The Steel Wheels began with a songwriter growing tired of playing shows by himself. Trent Wagler was living in Virginia, working on the songwriting craft while being introduced to some old time music in the early 2000s.
He was slotted to open for Goldmine Pickers out of Indiana, and told the band he would be happy to have anybody get up and play on a couple of songs.
“I was working on the craft but wasn’t enjoying playing solo,” Wagler says. “Jay (Lapp) hopped up and played about every song of the opening set without having heard any of the songs. It was a really enjoyable time.”
Wagler and Lapp were immediate and intentional about working together, primarily through digital means at first to work out songs and record. College friends of Wagler, Brian Dickel and Eric Brubaker, came on board, and the band played its first gig in 2005, hit the road as The Steel Wheels in 2010, and have toured full time since. The powerhouse quartet will play its 1,000th show sometime this season.
“Record keeping was questionable in the beginning, so it could be May, could be September,” Wagler laughs. “It’s neat to look back. We’ve spent a lot of time together on road and on stage—a solid band of brothers in many ways and I think the sound reflects that.”
Wagler, who grew up in Kansas, says Viriginia influenced that sound, by way of introductions to traditional music. Catching an intimate set by the legendary Doc Watson was especially impactful. “Here’s this old guy from North Carolina, blind and sitting on a chair. He picked that guitar so smoothly and cleanly with this baritone voice that was so authentic. You never questioned if it was an act, it flowed through him in such a pure way.”
Unlike the spectacle of a rock show, filled with lights and smoke, Watson had nothing to hide behind. “It inspired me to try and pick up fiddle tunes and get into the depths of traditional music that has been around for generations,” Wagler says. “I never felt like I heard this kind of music growing up all that much, and was realizing how much of human history, of this nation’s history, is told through these songs. I wanted to try to achieve the authenticity that I saw in some of the old-timers.”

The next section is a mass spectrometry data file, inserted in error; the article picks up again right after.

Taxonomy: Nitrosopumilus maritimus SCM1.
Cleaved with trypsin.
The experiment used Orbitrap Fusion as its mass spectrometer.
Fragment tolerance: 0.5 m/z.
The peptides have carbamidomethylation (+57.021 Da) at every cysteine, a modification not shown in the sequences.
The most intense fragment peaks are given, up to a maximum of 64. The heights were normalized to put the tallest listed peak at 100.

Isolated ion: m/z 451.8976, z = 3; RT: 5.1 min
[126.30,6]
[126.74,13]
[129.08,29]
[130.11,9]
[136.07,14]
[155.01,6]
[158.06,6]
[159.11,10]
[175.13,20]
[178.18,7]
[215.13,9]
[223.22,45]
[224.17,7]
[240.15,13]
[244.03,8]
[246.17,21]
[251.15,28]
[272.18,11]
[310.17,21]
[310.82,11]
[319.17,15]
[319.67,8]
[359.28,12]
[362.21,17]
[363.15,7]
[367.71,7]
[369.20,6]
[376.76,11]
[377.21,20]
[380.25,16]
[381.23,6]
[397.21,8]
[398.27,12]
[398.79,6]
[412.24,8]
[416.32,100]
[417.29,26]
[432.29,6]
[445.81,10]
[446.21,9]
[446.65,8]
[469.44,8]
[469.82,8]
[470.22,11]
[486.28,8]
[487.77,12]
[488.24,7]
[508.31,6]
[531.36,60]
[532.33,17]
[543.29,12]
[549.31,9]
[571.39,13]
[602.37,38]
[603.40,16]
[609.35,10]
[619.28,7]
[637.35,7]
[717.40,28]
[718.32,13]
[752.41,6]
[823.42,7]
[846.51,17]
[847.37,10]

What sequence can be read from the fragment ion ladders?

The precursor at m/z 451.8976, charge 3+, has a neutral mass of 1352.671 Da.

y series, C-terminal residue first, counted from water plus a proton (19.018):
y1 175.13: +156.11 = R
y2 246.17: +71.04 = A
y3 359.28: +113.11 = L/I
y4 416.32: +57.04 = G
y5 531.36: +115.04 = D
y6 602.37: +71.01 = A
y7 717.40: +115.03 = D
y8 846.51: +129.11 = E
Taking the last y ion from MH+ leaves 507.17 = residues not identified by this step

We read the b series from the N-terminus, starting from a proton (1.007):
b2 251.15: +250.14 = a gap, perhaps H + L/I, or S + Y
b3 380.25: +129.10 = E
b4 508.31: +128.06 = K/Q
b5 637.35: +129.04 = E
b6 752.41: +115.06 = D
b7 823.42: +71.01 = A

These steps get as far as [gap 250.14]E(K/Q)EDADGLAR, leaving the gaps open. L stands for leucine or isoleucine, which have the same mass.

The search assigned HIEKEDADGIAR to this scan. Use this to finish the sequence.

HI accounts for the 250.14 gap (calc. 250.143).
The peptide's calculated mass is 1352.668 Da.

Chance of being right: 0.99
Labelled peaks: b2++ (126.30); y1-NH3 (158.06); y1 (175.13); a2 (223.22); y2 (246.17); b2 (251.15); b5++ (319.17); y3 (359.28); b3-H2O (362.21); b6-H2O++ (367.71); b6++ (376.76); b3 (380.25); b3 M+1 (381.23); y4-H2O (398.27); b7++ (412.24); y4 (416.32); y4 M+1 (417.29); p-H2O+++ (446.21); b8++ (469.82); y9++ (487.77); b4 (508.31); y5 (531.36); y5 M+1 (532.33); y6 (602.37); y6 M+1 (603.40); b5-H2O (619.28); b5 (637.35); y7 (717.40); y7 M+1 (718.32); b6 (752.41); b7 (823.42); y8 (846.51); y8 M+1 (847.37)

The Steel Wheels 2017 release Wild As We Came Here uses the intimacy and tones of traditional bluegrass for a foundation then adds keys and percussion, a bigger sound to reflect the band’s high-energy live set.
Wagler leads the group to Springfield, Mo., at White River Brewing’s back room May 19, a southwest Missouri area where the band hasn’t played since one of the first times they toured off the east coast. They played Bluegrass Pickin’ Time in Dixon, Mo. “It was the early days, we didn’t even have a booking agent,” Wagler says they traveled in a Volkswagen Jetta station wagon, playing and early evening set at an “extremely traditional bluegrass festival.” Indicating The Steel Wheels was still finding itself, Wagler says it was “one of those experiences you don’t really forget. We’re glad to come to Springfield now, where we have our identity very much settled.”
The band will have a pair of new live EPs—from shows in Nashville and Charlottesville, N.C.—that will take listeners back to the concert experience. “A lot of people talk about the live show being what they love about the band,” Wagler says, events cultivated out of so much time on the road together where, between long van rides, band members try to soak it all in.
“We try to get the most out of the time we’re in every town that we’re in—see cool coffee shops, record stores—so it doesn’t feel like we’re going to the next strip mall,” Wagler says. They travel with bicycles to break up the long nights with morning exercise. And in the van itself, they take in podcasts (on a recent tour they took in all of the S-Town podcast) and do a lot of reading. A bookstore in Wisconsin recently paid them (in part) with a load of books, so the van is now complete with its own mini-library. The shelves contain books from across the spectrum. Currently, Wagler himself is working through a biography of Leonard Cohen.
Though the band doesn’t listen to as much music as you’d expect, Wagler says the quiet rumble of the road is ideal for songwriting. “It’s a great way to let the mind wander and start to concoct some form of wordplay that could become a song one day.”
Frequently he will iron songs out in solitude. “[Inspiration] can happen anywhere: hotel room, backstage of a show … it’s typical for me to need a little isolation to let songs come freely and without judgement, but I’ve explored (collaborative writing) a little more in the last couple of albums, I love what comes from that.”